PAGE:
Depression in older adults has been found to be associated with an increased risk of cognitive decline and dementia.

3 to 63 percent of people with mild cognitive impairment show signs of depression, according to a new study. Other studies have shown that people who suffer from depression are at increased risk of developing dementia. However, why depression leads to dementia hasn't been cleared yet.

According to the National Institute of Mental Health, the risk of depression in the elderly increases with illness or when they lose ability to function independently. An estimated 1 to 5 percent of old people living in community centers suffer from major depression. The rate of depression increases to 13.5 percent in old people who require home healthcare and to 11.5 percent in elderly hospital patients.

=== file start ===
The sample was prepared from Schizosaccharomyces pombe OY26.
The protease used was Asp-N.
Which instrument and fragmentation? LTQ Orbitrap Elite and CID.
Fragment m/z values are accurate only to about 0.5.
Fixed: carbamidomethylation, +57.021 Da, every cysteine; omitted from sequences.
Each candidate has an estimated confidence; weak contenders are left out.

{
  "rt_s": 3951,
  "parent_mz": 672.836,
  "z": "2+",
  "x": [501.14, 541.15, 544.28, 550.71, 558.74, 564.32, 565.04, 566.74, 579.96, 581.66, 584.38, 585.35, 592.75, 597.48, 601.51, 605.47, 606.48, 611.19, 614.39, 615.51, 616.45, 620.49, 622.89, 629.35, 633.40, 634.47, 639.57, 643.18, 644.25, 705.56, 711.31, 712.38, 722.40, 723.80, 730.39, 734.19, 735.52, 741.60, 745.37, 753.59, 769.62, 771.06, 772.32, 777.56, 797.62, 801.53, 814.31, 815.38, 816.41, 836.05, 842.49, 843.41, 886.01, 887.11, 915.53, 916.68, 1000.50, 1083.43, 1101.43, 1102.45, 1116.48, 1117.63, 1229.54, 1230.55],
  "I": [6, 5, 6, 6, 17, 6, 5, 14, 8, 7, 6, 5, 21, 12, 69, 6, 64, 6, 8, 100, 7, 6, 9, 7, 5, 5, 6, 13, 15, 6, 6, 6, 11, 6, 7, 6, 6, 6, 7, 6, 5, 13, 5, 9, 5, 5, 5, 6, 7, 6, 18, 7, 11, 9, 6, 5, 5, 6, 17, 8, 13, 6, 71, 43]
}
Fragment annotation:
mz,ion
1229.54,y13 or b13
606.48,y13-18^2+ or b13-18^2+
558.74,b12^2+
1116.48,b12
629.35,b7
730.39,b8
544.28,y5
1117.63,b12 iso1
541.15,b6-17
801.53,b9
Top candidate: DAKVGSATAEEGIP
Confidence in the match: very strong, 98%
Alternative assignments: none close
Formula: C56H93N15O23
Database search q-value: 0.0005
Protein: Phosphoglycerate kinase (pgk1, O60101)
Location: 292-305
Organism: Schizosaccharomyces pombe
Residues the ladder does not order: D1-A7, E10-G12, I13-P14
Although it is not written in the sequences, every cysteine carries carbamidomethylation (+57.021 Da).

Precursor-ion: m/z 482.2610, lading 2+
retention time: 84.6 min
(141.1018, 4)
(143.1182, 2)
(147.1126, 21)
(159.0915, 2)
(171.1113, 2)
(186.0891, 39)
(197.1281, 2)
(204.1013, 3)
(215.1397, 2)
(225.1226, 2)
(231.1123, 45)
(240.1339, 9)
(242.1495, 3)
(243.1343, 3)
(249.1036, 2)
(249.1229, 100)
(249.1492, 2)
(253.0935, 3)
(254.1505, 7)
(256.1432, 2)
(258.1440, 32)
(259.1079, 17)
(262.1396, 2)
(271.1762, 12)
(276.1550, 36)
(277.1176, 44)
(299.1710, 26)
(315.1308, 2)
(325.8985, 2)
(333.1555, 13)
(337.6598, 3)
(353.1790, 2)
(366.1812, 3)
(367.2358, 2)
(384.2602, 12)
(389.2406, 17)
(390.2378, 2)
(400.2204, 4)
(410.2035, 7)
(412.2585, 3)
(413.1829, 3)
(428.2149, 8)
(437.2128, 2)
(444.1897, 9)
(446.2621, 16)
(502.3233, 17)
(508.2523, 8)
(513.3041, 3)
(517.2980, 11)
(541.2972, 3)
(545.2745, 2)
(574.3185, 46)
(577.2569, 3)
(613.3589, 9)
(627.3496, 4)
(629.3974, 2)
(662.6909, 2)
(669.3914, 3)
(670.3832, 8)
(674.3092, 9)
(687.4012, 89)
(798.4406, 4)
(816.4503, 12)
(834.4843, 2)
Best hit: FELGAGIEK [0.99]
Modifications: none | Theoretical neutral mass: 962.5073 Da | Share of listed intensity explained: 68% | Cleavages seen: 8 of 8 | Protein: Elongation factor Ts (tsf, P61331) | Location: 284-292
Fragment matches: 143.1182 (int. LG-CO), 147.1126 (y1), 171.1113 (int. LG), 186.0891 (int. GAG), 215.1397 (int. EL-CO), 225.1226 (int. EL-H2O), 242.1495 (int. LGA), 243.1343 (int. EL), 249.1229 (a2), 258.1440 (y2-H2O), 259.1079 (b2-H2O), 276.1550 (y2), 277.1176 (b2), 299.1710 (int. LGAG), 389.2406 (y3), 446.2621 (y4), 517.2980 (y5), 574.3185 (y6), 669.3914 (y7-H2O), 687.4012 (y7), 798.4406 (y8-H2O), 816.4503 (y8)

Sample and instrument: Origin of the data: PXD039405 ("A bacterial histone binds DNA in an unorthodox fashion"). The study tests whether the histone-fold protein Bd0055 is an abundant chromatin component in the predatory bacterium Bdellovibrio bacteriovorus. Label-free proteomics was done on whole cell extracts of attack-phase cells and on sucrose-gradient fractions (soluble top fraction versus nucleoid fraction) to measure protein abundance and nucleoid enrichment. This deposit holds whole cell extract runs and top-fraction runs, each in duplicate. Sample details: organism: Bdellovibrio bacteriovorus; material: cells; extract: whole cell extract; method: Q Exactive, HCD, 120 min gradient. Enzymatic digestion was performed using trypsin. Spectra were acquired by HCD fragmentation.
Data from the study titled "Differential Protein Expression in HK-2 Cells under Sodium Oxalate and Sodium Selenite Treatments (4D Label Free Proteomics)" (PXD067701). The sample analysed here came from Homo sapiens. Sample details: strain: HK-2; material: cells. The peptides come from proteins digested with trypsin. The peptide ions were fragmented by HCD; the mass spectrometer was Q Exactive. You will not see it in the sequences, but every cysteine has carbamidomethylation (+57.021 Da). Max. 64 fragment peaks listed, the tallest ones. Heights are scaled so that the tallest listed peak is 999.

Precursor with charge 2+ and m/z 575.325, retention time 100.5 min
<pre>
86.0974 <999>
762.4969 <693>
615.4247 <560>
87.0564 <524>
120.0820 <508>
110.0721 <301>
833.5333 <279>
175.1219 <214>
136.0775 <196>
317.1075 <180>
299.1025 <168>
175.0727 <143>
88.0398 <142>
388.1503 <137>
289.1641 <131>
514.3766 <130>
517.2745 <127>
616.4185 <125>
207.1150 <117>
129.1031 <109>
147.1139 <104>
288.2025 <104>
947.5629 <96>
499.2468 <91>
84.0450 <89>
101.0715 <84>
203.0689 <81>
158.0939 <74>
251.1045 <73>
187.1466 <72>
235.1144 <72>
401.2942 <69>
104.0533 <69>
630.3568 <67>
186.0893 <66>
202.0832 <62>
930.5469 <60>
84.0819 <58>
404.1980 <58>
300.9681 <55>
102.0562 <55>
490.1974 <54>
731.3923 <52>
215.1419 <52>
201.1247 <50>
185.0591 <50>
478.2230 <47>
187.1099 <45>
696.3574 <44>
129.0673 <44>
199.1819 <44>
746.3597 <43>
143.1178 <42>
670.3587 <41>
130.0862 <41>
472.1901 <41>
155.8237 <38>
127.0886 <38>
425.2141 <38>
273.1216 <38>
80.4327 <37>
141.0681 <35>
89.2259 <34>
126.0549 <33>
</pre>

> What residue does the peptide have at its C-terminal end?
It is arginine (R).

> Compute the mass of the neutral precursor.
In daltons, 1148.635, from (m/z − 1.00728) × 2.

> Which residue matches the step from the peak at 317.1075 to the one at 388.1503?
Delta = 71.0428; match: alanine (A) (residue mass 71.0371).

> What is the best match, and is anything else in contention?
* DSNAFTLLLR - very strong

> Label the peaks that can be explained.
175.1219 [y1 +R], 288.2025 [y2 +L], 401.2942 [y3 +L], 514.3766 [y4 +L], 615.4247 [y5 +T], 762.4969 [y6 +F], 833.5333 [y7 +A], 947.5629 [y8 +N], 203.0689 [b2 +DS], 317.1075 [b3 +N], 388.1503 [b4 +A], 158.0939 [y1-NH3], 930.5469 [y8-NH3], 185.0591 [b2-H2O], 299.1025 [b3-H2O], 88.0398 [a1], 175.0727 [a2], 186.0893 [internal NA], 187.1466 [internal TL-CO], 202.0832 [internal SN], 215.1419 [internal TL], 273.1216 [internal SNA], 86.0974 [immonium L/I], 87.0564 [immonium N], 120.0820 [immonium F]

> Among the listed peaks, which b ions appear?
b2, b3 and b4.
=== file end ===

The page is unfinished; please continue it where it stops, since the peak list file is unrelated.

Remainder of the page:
The research included 2,160 community-dwelling Medicare recipients. Researchers led by Edo Richard, M.D., Ph.D., of the University of Amsterdam, the Netherlands evaluated the association between depression that sets later in life and incidence of mild cognitive impairment along with dementia.

Researchers found that depression was associated with mild cognitive impairment and dementia. People with mild cognitive impairment along with depression were at higher risk of dementia, especially vascular dementia, but not Alzheimer's disease.

"We found that depression was related to a higher risk of prevalent MCI and dementia, incident dementia, and progression from prevalent MCI to dementia, but not to incident MCI," the authors said.

"Our finding that depression was associated cross sectionally with both MCI and dementia and longitudinally only with dementia suggests that depression develops with the transition from normal cognition to dementia," the authors concluded.

The study is published in JAMA Neurology.